A DHS and HHS rule that allows for detaining asylum-seeking families for longer periods and under different standards than currently required under the Flores settlement is not only unnecessary but also harmful.
Since taking office the Trump administration has taken unprecedented steps to sharply reduce both the number of refugees who are resettled in the United States and also the number of people who can claim asylum.
This has included significantly lowering what is known as the “ceiling” on refugee admissions to the smallest number ever and placing onerous restrictions on exactly who can be admitted as a refugee. Meanwhile, the administration is implementing several policies of dubious legality that would effectively make it impossible for people entering the southern US border to claim asylum.
The Trump administration’s restrictive policies toward refugees and asylum seekers are reaching a new phase.
In this episode one of the world’s leading experts on refugee and asylum policies is on the line to both discuss the mechanics of what the Trump administration is doing.
Eric Schwartz is the president of Refugees International and also served as Assistant Secretary of State for Population, Refugees, and Migration in the Obama administration. He has deep experience working on humanitarian and refugee issues, which he summons in our conversation to help put this administration’s assault on refugees and asylum seekers in context.
We also discuss the very real global implications of the fact that the United States can not be meaningfully relied on to advocate for the rights of refugees and asylum seekers around the world.
If you have 20 minutes and want to learn the implications of the Trump administration’s increasingly hostile approach to refugees and asylum, have a listen.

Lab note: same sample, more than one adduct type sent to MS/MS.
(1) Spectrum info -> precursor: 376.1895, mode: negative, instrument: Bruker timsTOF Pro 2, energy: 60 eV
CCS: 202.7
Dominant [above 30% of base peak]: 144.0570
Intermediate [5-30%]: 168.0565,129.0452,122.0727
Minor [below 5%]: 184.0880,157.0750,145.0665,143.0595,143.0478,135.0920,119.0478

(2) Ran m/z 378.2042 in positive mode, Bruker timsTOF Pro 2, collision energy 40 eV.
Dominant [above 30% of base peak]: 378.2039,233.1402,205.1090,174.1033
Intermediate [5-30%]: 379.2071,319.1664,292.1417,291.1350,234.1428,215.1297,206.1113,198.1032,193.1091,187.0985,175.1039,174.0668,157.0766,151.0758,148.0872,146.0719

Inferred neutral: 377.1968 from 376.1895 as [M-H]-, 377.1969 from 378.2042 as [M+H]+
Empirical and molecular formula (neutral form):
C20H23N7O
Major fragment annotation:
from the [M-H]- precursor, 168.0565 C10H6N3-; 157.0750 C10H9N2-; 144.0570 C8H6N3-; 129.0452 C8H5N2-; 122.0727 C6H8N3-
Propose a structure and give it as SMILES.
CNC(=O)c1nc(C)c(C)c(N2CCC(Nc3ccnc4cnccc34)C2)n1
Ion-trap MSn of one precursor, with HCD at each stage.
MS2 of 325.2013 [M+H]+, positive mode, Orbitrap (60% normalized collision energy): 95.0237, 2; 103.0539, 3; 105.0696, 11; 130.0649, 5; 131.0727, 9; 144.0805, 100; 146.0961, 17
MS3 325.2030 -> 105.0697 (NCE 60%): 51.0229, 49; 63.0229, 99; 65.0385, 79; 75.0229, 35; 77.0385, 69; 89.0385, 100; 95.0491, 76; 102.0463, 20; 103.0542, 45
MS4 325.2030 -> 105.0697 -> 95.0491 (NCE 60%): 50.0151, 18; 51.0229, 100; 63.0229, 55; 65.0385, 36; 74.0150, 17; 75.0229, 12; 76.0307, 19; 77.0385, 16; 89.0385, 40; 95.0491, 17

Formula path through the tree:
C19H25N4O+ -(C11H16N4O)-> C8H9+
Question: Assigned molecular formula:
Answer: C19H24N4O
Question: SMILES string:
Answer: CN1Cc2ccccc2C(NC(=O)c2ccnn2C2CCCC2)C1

In a particularly egregious violation of law and common decency, the Trump White House is pressing U.S. diplomats to negotiate a “safe third country agreement” with Guatemala. If implemented, it will put the lives of thousands of Central Americans at great risk. Alarmed, Eric Schwartz, president of Refugees International, took the unusual step of writing a letter to the State Department’s top acting lawyer, urging he and his office cease involvement in efforts to secure the agreement.
The Trump administration asserts that its policies at the U.S. southern border are designed to protect women and children from traffickers. However, its actions tell a very different story. Yael Schacher paints a scathing picture of how the administration is rolling back protections for victims of trafficking that have been established over the last decade.
Refugees International’s primer for members of the 116th Congress on international humanitarian assistance provides background on the proud, bipartisan tradition of U.S. leadership in humanitarian affairs, the value of U.S. investment in humanitarian and development funding, and the humanitarian imperative of the U.S. refugee resettlement program, and outlines several key priority areas for policymakers.
Refugees International joins 30 other international, implementing, and advocacy nonprofit organizations in respectfully request that in FY 2020 Congress prioritizes funding for the State, Foreign Operations bill and provide a 302(b) allocation of at least $57.4 billion. Within this increase, we ask that Congress appropriates meaningful increases for good governance programs and poverty-focused development and humanitarian programs.
Refugees International and 76 other organizations call on Congress in an advocacy letter to oppose any legislation that would expand the scale or length of immigrant family detention, overturn the child protection policies and laws currently governing the treatment of migrant children in custody, or undermine asylum protections.